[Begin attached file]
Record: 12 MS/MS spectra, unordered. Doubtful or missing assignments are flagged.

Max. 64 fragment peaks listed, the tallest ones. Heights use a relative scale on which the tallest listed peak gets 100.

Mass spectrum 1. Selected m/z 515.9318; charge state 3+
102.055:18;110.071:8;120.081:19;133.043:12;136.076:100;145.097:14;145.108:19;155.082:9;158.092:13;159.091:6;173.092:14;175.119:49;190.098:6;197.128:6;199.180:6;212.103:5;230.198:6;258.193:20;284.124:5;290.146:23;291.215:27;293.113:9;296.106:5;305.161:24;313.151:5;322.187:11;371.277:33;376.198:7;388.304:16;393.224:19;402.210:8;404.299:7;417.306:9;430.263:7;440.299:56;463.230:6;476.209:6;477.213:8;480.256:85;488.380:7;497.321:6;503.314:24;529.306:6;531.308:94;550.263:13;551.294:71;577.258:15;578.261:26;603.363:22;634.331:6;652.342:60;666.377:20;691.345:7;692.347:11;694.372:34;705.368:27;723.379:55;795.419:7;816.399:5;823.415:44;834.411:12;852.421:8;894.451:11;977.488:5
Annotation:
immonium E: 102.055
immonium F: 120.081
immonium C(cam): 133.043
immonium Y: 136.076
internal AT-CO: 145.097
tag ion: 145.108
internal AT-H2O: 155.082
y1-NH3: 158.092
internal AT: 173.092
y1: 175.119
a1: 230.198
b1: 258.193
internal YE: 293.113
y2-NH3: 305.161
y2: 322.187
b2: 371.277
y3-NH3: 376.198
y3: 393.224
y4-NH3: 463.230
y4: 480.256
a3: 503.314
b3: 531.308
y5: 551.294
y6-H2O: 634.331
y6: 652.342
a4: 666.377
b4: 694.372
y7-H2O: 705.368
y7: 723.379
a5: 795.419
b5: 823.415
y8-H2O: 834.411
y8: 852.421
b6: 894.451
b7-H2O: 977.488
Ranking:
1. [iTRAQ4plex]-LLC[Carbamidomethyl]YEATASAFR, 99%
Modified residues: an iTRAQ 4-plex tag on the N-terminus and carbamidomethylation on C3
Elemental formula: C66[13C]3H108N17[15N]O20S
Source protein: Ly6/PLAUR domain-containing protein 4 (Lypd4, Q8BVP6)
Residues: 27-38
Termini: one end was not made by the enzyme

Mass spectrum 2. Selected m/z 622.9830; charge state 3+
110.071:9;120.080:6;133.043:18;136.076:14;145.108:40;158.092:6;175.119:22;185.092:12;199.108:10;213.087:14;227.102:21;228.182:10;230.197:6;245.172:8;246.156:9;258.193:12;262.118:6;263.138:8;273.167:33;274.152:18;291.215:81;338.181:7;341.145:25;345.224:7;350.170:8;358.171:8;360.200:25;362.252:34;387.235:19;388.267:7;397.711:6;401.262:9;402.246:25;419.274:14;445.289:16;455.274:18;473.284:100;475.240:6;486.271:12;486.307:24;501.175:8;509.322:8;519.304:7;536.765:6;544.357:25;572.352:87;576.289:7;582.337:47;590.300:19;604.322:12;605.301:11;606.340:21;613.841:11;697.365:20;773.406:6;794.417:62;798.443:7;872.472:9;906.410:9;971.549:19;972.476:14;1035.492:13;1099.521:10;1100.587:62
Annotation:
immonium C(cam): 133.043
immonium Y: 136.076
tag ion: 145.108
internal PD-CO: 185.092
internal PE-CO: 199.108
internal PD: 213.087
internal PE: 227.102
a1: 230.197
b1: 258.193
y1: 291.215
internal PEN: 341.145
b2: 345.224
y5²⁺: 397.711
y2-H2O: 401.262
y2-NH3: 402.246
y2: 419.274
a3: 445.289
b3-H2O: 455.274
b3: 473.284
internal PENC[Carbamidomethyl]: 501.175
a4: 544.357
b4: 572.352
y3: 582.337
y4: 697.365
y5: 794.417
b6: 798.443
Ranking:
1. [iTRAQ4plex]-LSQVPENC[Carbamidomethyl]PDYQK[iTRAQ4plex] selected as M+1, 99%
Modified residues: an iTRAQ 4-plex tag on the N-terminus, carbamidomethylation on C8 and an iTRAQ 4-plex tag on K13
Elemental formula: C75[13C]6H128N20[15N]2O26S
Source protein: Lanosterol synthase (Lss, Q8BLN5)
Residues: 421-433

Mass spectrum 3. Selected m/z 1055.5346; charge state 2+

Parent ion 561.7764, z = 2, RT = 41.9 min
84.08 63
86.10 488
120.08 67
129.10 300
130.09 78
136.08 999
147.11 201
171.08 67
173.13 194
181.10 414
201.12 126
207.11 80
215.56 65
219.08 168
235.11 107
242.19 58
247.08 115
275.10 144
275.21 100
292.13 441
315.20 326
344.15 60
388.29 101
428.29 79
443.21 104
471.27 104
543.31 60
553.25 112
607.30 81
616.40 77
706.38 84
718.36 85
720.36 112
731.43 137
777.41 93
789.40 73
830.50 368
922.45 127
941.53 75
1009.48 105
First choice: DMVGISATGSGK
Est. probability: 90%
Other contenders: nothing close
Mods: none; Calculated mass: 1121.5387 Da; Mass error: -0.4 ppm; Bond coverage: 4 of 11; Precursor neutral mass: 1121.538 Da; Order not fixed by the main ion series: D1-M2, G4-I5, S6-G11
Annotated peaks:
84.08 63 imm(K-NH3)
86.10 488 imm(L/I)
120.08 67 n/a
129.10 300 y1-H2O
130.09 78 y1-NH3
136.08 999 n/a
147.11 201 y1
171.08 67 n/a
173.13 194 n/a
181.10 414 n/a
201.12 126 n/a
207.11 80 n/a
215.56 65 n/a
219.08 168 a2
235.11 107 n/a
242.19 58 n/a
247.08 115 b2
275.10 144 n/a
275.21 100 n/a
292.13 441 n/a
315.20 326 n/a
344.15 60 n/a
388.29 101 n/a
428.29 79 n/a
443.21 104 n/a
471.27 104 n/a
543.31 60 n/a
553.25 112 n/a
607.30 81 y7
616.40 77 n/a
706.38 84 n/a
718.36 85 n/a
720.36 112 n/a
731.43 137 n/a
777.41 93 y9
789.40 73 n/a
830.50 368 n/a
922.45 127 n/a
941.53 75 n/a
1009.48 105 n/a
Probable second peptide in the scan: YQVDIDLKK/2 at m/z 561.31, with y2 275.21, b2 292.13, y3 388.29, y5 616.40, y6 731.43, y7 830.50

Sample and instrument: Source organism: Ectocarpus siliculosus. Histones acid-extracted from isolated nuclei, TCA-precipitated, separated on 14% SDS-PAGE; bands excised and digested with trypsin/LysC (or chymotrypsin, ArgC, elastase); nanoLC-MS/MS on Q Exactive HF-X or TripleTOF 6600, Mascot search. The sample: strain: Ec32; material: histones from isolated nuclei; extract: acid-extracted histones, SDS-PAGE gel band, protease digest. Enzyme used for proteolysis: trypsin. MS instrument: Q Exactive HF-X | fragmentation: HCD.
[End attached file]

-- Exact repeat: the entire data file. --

Record: 12 MS/MS spectra, unordered. Doubtful or missing assignments are flagged.

Max. 64 fragment peaks listed, the tallest ones. Heights use a relative scale on which the tallest listed peak gets 100.

Mass spectrum 1. Selected m/z 515.9318; charge state 3+
102.055:18;110.071:8;120.081:19;133.043:12;136.076:100;145.097:14;145.108:19;155.082:9;158.092:13;159.091:6;173.092:14;175.119:49;190.098:6;197.128:6;199.180:6;212.103:5;230.198:6;258.193:20;284.124:5;290.146:23;291.215:27;293.113:9;296.106:5;305.161:24;313.151:5;322.187:11;371.277:33;376.198:7;388.304:16;393.224:19;402.210:8;404.299:7;417.306:9;430.263:7;440.299:56;463.230:6;476.209:6;477.213:8;480.256:85;488.380:7;497.321:6;503.314:24;529.306:6;531.308:94;550.263:13;551.294:71;577.258:15;578.261:26;603.363:22;634.331:6;652.342:60;666.377:20;691.345:7;692.347:11;694.372:34;705.368:27;723.379:55;795.419:7;816.399:5;823.415:44;834.411:12;852.421:8;894.451:11;977.488:5
Annotation:
immonium E: 102.055
immonium F: 120.081
immonium C(cam): 133.043
immonium Y: 136.076
internal AT-CO: 145.097
tag ion: 145.108
internal AT-H2O: 155.082
y1-NH3: 158.092
internal AT: 173.092
y1: 175.119
a1: 230.198
b1: 258.193
internal YE: 293.113
y2-NH3: 305.161
y2: 322.187
b2: 371.277
y3-NH3: 376.198
y3: 393.224
y4-NH3: 463.230
y4: 480.256
a3: 503.314
b3: 531.308
y5: 551.294
y6-H2O: 634.331
y6: 652.342
a4: 666.377
b4: 694.372
y7-H2O: 705.368
y7: 723.379
a5: 795.419
b5: 823.415
y8-H2O: 834.411
y8: 852.421
b6: 894.451
b7-H2O: 977.488
Ranking:
1. [iTRAQ4plex]-LLC[Carbamidomethyl]YEATASAFR, 99%
Modified residues: an iTRAQ 4-plex tag on the N-terminus and carbamidomethylation on C3
Elemental formula: C66[13C]3H108N17[15N]O20S
Source protein: Ly6/PLAUR domain-containing protein 4 (Lypd4, Q8BVP6)
Residues: 27-38
Termini: one end was not made by the enzyme

Mass spectrum 2. Selected m/z 622.9830; charge state 3+
110.071:9;120.080:6;133.043:18;136.076:14;145.108:40;158.092:6;175.119:22;185.092:12;199.108:10;213.087:14;227.102:21;228.182:10;230.197:6;245.172:8;246.156:9;258.193:12;262.118:6;263.138:8;273.167:33;274.152:18;291.215:81;338.181:7;341.145:25;345.224:7;350.170:8;358.171:8;360.200:25;362.252:34;387.235:19;388.267:7;397.711:6;401.262:9;402.246:25;419.274:14;445.289:16;455.274:18;473.284:100;475.240:6;486.271:12;486.307:24;501.175:8;509.322:8;519.304:7;536.765:6;544.357:25;572.352:87;576.289:7;582.337:47;590.300:19;604.322:12;605.301:11;606.340:21;613.841:11;697.365:20;773.406:6;794.417:62;798.443:7;872.472:9;906.410:9;971.549:19;972.476:14;1035.492:13;1099.521:10;1100.587:62
Annotation:
immonium C(cam): 133.043
immonium Y: 136.076
tag ion: 145.108
internal PD-CO: 185.092
internal PE-CO: 199.108
internal PD: 213.087
internal PE: 227.102
a1: 230.197
b1: 258.193
y1: 291.215
internal PEN: 341.145
b2: 345.224
y5²⁺: 397.711
y2-H2O: 401.262
y2-NH3: 402.246
y2: 419.274
a3: 445.289
b3-H2O: 455.274
b3: 473.284
internal PENC[Carbamidomethyl]: 501.175
a4: 544.357
b4: 572.352
y3: 582.337
y4: 697.365
y5: 794.417
b6: 798.443
Ranking:
1. [iTRAQ4plex]-LSQVPENC[Carbamidomethyl]PDYQK[iTRAQ4plex] selected as M+1, 99%
Modified residues: an iTRAQ 4-plex tag on the N-terminus, carbamidomethylation on C8 and an iTRAQ 4-plex tag on K13
Elemental formula: C75[13C]6H128N20[15N]2O26S
Source protein: Lanosterol synthase (Lss, Q8BLN5)
Residues: 421-433

Mass spectrum 3. Selected m/z 1055.5346; charge state 2+

Parent ion 561.7764, z = 2, RT = 41.9 min
84.08 63
86.10 488
120.08 67
129.10 300
130.09 78
136.08 999
147.11 201
171.08 67
173.13 194
181.10 414
201.12 126
207.11 80
215.56 65
219.08 168
235.11 107
242.19 58
247.08 115
275.10 144
275.21 100
292.13 441
315.20 326
344.15 60
388.29 101
428.29 79
443.21 104
471.27 104
543.31 60
553.25 112
607.30 81
616.40 77
706.38 84
718.36 85
720.36 112
731.43 137
777.41 93
789.40 73
830.50 368
922.45 127
941.53 75
1009.48 105
First choice: DMVGISATGSGK
Est. probability: 90%
Other contenders: nothing close
Mods: none; Calculated mass: 1121.5387 Da; Mass error: -0.4 ppm; Bond coverage: 4 of 11; Precursor neutral mass: 1121.538 Da; Order not fixed by the main ion series: D1-M2, G4-I5, S6-G11
Annotated peaks:
84.08 63 imm(K-NH3)
86.10 488 imm(L/I)
120.08 67 n/a
129.10 300 y1-H2O
130.09 78 y1-NH3
136.08 999 n/a
147.11 201 y1
171.08 67 n/a
173.13 194 n/a
181.10 414 n/a
201.12 126 n/a
207.11 80 n/a
215.56 65 n/a
219.08 168 a2
235.11 107 n/a
242.19 58 n/a
247.08 115 b2
275.10 144 n/a
275.21 100 n/a
292.13 441 n/a
315.20 326 n/a
344.15 60 n/a
388.29 101 n/a
428.29 79 n/a
443.21 104 n/a
471.27 104 n/a
543.31 60 n/a
553.25 112 n/a
607.30 81 y7
616.40 77 n/a
706.38 84 n/a
718.36 85 n/a
720.36 112 n/a
731.43 137 n/a
777.41 93 y9
789.40 73 n/a
830.50 368 n/a
922.45 127 n/a
941.53 75 n/a
1009.48 105 n/a
Probable second peptide in the scan: YQVDIDLKK/2 at m/z 561.31, with y2 275.21, b2 292.13, y3 388.29, y5 616.40, y6 731.43, y7 830.50

Sample and instrument: Source organism: Ectocarpus siliculosus. Histones acid-extracted from isolated nuclei, TCA-precipitated, separated on 14% SDS-PAGE; bands excised and digested with trypsin/LysC (or chymotrypsin, ArgC, elastase); nanoLC-MS/MS on Q Exactive HF-X or TripleTOF 6600, Mascot search. The sample: strain: Ec32; material: histones from isolated nuclei; extract: acid-extracted histones, SDS-PAGE gel band, protease digest. Enzyme used for proteolysis: trypsin. MS instrument: Q Exactive HF-X | fragmentation: HCD.